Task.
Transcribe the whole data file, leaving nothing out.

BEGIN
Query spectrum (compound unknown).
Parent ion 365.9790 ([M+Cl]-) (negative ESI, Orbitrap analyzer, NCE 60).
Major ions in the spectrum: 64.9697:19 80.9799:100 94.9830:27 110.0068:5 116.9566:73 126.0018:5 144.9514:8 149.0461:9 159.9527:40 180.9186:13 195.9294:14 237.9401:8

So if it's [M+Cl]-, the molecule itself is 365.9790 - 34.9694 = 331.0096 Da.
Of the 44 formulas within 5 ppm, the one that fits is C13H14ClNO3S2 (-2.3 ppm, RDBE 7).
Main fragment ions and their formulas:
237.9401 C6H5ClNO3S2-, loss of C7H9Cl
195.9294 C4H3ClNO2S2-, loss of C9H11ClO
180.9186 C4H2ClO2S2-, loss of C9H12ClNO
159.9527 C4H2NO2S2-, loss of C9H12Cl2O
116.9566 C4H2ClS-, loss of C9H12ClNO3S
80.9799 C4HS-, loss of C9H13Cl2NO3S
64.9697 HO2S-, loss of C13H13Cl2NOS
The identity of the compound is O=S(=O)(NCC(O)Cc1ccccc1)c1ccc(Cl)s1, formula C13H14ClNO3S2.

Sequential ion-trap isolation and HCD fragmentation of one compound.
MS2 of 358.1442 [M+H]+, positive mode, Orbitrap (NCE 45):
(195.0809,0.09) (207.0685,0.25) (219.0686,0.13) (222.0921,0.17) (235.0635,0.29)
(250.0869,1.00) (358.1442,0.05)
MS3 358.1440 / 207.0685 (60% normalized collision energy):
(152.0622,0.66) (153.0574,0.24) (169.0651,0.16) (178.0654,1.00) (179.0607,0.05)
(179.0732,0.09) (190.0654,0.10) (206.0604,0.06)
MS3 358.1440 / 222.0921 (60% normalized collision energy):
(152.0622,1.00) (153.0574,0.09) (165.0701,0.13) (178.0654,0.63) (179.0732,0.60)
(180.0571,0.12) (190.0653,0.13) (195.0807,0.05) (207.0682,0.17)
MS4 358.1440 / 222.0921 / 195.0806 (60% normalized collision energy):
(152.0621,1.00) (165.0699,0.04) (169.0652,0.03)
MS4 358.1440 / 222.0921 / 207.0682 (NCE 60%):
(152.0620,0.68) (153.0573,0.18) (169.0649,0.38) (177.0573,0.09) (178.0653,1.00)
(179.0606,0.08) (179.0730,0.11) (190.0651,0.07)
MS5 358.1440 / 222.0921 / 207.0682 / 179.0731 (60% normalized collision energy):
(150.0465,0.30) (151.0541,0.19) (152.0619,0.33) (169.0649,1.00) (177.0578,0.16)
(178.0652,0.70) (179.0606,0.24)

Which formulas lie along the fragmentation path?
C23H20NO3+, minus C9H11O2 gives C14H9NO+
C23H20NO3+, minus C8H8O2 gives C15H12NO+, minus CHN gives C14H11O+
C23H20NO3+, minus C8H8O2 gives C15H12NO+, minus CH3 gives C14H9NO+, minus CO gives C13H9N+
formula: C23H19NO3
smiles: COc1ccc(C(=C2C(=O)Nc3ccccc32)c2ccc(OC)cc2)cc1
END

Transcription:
Query spectrum (compound unknown).
Parent ion 365.9790 ([M+Cl]-) (negative ESI, Orbitrap analyzer, NCE 60).
Major ions in the spectrum: 64.9697:19 80.9799:100 94.9830:27 110.0068:5 116.9566:73 126.0018:5 144.9514:8 149.0461:9 159.9527:40 180.9186:13 195.9294:14 237.9401:8

So if it's [M+Cl]-, the molecule itself is 365.9790 - 34.9694 = 331.0096 Da.
Of the 44 formulas within 5 ppm, the one that fits is C13H14ClNO3S2 (-2.3 ppm, RDBE 7).
Main fragment ions and their formulas:
237.9401 C6H5ClNO3S2-, loss of C7H9Cl
195.9294 C4H3ClNO2S2-, loss of C9H11ClO
180.9186 C4H2ClO2S2-, loss of C9H12ClNO
159.9527 C4H2NO2S2-, loss of C9H12Cl2O
116.9566 C4H2ClS-, loss of C9H12ClNO3S
80.9799 C4HS-, loss of C9H13Cl2NO3S
64.9697 HO2S-, loss of C13H13Cl2NOS
The identity of the compound is O=S(=O)(NCC(O)Cc1ccccc1)c1ccc(Cl)s1, formula C13H14ClNO3S2.

Sequential ion-trap isolation and HCD fragmentation of one compound.
MS2 of 358.1442 [M+H]+, positive mode, Orbitrap (NCE 45):
(195.0809,0.09) (207.0685,0.25) (219.0686,0.13) (222.0921,0.17) (235.0635,0.29)
(250.0869,1.00) (358.1442,0.05)
MS3 358.1440 / 207.0685 (60% normalized collision energy):
(152.0622,0.66) (153.0574,0.24) (169.0651,0.16) (178.0654,1.00) (179.0607,0.05)
(179.0732,0.09) (190.0654,0.10) (206.0604,0.06)
MS3 358.1440 / 222.0921 (60% normalized collision energy):
(152.0622,1.00) (153.0574,0.09) (165.0701,0.13) (178.0654,0.63) (179.0732,0.60)
(180.0571,0.12) (190.0653,0.13) (195.0807,0.05) (207.0682,0.17)
MS4 358.1440 / 222.0921 / 195.0806 (60% normalized collision energy):
(152.0621,1.00) (165.0699,0.04) (169.0652,0.03)
MS4 358.1440 / 222.0921 / 207.0682 (NCE 60%):
(152.0620,0.68) (153.0573,0.18) (169.0649,0.38) (177.0573,0.09) (178.0653,1.00)
(179.0606,0.08) (179.0730,0.11) (190.0651,0.07)
MS5 358.1440 / 222.0921 / 207.0682 / 179.0731 (60% normalized collision energy):
(150.0465,0.30) (151.0541,0.19) (152.0619,0.33) (169.0649,1.00) (177.0578,0.16)
(178.0652,0.70) (179.0606,0.24)

Which formulas lie along the fragmentation path?
C23H20NO3+, minus C9H11O2 gives C14H9NO+
C23H20NO3+, minus C8H8O2 gives C15H12NO+, minus CHN gives C14H11O+
C23H20NO3+, minus C8H8O2 gives C15H12NO+, minus CH3 gives C14H9NO+, minus CO gives C13H9N+
formula: C23H19NO3
smiles: COc1ccc(C(=C2C(=O)Nc3ccccc32)c2ccc(OC)cc2)cc1